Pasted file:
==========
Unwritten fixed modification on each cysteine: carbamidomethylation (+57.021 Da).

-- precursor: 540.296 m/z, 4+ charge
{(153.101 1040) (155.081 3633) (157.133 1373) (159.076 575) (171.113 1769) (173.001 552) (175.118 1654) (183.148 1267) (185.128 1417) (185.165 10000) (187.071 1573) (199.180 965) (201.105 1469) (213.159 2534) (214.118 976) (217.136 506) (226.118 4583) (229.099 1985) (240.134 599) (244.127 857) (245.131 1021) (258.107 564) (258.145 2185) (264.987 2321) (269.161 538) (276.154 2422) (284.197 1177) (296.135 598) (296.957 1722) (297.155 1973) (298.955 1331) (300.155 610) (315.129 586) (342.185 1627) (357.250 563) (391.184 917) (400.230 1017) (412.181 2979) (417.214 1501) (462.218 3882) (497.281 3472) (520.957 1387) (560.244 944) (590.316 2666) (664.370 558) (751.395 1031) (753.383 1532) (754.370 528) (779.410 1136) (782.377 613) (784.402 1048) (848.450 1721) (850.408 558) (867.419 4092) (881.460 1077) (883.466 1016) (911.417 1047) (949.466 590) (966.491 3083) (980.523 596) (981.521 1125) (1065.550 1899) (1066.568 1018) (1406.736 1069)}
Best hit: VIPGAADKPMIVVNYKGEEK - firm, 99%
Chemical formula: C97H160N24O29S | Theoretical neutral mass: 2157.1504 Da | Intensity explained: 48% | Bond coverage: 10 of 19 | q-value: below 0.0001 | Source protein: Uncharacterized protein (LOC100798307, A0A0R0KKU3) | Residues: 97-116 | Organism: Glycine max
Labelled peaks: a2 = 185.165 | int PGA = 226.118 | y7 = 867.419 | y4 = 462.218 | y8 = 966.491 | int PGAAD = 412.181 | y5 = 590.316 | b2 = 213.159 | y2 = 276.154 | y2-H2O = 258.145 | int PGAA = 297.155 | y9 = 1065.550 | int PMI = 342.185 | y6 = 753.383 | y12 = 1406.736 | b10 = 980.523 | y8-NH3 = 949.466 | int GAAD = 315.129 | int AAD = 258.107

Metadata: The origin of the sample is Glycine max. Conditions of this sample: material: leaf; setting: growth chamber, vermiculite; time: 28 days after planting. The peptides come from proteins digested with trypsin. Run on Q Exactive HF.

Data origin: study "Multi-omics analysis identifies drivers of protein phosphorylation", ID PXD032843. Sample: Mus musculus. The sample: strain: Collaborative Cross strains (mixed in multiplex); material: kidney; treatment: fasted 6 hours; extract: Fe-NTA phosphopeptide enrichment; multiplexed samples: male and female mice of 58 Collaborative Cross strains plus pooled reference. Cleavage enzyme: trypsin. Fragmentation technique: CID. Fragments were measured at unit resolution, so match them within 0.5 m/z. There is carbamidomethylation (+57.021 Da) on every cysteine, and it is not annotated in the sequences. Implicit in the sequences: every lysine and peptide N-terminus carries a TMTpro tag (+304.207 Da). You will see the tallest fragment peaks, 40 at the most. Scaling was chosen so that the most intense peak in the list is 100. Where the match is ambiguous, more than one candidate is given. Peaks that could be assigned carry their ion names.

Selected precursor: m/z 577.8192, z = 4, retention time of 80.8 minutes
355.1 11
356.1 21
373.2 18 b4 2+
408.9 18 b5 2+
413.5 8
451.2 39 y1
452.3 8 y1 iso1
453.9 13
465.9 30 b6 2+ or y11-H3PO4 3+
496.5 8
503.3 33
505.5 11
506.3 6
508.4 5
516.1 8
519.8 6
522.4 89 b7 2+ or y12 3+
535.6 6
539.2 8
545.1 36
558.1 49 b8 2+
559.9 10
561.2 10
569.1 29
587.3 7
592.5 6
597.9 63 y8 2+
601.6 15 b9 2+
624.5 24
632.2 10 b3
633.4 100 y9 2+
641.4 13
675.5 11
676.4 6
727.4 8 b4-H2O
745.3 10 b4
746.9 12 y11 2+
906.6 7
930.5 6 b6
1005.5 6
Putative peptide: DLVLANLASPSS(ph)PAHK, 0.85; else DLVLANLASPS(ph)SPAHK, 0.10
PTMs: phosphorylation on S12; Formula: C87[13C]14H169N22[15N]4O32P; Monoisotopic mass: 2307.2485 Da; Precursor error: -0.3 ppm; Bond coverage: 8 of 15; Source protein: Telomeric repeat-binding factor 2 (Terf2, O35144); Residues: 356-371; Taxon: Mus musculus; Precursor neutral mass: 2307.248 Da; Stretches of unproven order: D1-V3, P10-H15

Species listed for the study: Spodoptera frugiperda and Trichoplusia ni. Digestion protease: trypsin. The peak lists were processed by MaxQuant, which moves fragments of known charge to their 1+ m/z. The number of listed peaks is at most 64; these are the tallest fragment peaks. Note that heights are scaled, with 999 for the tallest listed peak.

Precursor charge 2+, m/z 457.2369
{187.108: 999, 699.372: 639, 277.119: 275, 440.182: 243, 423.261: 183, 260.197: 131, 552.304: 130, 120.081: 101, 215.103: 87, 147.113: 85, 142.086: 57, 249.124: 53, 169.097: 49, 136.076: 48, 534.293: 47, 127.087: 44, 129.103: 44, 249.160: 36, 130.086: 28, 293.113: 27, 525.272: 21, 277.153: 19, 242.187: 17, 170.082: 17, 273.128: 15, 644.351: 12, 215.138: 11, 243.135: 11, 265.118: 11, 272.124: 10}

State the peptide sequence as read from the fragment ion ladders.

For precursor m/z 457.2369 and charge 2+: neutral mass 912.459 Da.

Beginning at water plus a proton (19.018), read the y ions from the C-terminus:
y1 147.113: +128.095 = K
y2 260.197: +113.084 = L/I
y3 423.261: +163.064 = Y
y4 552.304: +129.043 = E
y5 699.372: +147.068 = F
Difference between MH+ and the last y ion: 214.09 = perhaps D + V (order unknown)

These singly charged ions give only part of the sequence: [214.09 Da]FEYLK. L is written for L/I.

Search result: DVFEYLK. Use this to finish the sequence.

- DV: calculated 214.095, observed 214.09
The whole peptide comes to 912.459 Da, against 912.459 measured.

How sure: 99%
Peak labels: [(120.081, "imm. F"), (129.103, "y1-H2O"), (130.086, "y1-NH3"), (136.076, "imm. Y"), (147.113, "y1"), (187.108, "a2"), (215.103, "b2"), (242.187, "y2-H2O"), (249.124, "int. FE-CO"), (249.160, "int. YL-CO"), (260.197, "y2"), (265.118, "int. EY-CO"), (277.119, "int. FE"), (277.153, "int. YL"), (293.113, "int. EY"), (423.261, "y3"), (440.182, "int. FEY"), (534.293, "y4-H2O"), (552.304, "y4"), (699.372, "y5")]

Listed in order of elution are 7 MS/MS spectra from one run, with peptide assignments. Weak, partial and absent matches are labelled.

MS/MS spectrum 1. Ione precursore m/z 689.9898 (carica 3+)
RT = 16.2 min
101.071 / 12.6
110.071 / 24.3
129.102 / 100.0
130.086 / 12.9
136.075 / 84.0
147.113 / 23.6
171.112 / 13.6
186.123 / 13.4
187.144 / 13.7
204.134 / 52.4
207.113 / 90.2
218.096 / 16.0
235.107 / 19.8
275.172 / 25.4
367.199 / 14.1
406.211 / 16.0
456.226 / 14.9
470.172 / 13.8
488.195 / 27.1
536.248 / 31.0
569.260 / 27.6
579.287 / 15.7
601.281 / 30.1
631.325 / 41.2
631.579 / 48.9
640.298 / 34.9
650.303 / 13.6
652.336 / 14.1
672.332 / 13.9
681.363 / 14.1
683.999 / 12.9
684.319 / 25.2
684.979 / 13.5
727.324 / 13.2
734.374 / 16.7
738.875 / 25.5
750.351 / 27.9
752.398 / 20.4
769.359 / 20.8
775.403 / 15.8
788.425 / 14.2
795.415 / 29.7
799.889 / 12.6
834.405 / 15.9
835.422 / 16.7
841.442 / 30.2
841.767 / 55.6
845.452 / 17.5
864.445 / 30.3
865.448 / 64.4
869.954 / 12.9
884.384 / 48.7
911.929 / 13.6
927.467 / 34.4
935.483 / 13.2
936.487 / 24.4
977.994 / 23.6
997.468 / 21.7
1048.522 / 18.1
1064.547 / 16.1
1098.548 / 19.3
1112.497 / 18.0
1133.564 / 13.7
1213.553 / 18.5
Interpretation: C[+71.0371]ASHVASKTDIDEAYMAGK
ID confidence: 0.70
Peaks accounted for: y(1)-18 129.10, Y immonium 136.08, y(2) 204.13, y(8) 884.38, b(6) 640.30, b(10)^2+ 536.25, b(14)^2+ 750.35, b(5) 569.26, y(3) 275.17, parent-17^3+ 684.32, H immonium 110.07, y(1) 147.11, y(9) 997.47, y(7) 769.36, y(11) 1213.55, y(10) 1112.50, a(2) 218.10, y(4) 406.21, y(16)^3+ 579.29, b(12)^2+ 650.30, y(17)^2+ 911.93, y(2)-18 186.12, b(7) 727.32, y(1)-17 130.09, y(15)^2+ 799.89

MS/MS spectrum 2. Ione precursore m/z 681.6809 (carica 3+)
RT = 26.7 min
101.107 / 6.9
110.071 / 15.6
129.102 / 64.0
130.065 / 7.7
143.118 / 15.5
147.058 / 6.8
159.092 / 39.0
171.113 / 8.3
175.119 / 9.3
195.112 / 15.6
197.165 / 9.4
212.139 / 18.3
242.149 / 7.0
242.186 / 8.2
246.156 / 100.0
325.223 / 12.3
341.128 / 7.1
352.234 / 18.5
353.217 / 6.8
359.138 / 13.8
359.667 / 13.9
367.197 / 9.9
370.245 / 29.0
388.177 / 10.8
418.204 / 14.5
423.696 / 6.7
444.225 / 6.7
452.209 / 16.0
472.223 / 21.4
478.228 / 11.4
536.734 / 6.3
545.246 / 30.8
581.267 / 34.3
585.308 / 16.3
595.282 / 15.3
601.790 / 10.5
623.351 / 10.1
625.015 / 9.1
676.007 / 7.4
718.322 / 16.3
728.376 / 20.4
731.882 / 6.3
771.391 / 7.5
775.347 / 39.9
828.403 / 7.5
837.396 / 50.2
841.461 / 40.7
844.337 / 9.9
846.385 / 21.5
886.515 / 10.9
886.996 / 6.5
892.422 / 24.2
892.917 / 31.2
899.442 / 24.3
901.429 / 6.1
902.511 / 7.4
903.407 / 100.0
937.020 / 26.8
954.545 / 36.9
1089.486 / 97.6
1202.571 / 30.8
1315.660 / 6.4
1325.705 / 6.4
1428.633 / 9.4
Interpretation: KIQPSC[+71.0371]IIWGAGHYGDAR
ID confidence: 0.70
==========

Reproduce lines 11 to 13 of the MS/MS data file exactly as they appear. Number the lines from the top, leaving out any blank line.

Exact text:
356.1 21
373.2 18 b4 2+
408.9 18 b5 2+